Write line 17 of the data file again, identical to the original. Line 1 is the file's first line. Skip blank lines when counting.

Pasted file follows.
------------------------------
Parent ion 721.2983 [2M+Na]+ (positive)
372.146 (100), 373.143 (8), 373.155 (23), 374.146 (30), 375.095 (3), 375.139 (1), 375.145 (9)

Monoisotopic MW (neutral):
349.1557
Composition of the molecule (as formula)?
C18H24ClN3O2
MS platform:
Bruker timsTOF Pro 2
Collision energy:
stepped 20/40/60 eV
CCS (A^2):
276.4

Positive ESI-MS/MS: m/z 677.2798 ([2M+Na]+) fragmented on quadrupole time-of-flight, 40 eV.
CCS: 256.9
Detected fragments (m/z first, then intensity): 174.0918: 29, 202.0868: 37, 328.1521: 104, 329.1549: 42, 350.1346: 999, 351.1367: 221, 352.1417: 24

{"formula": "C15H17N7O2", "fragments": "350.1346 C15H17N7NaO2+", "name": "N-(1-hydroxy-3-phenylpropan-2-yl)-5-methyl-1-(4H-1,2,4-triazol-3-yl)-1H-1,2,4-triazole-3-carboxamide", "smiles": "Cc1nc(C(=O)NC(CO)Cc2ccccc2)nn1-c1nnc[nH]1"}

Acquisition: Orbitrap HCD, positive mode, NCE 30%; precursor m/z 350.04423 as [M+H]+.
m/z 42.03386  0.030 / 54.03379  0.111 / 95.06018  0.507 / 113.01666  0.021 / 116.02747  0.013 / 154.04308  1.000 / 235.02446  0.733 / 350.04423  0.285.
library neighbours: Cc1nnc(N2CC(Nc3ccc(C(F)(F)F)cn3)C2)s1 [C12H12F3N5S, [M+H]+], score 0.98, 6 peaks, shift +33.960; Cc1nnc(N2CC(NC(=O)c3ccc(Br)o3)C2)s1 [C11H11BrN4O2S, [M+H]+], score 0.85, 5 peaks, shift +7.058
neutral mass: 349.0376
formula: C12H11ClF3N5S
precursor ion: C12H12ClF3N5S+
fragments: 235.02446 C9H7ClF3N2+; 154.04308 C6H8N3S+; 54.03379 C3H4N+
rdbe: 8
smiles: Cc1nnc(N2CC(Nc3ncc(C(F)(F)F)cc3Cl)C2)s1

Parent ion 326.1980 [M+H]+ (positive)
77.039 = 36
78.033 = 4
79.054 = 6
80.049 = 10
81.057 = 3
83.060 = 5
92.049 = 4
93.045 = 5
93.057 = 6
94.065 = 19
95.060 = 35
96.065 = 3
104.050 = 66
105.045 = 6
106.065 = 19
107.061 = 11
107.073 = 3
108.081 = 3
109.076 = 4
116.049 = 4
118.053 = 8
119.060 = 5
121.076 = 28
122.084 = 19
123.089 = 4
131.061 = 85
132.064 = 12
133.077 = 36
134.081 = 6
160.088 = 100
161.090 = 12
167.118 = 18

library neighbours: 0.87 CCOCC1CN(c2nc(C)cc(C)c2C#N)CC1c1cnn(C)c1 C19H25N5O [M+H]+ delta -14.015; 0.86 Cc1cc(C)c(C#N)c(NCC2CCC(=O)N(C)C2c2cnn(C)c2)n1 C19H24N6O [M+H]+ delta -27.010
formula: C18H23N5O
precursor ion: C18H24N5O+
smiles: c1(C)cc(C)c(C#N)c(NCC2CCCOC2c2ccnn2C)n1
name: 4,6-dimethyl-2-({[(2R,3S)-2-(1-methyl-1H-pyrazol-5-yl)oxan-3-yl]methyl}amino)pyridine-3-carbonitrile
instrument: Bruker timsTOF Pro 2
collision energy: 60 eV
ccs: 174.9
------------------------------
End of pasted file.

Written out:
Acquisition: Orbitrap HCD, positive mode, NCE 30%; precursor m/z 350.04423 as [M+H]+.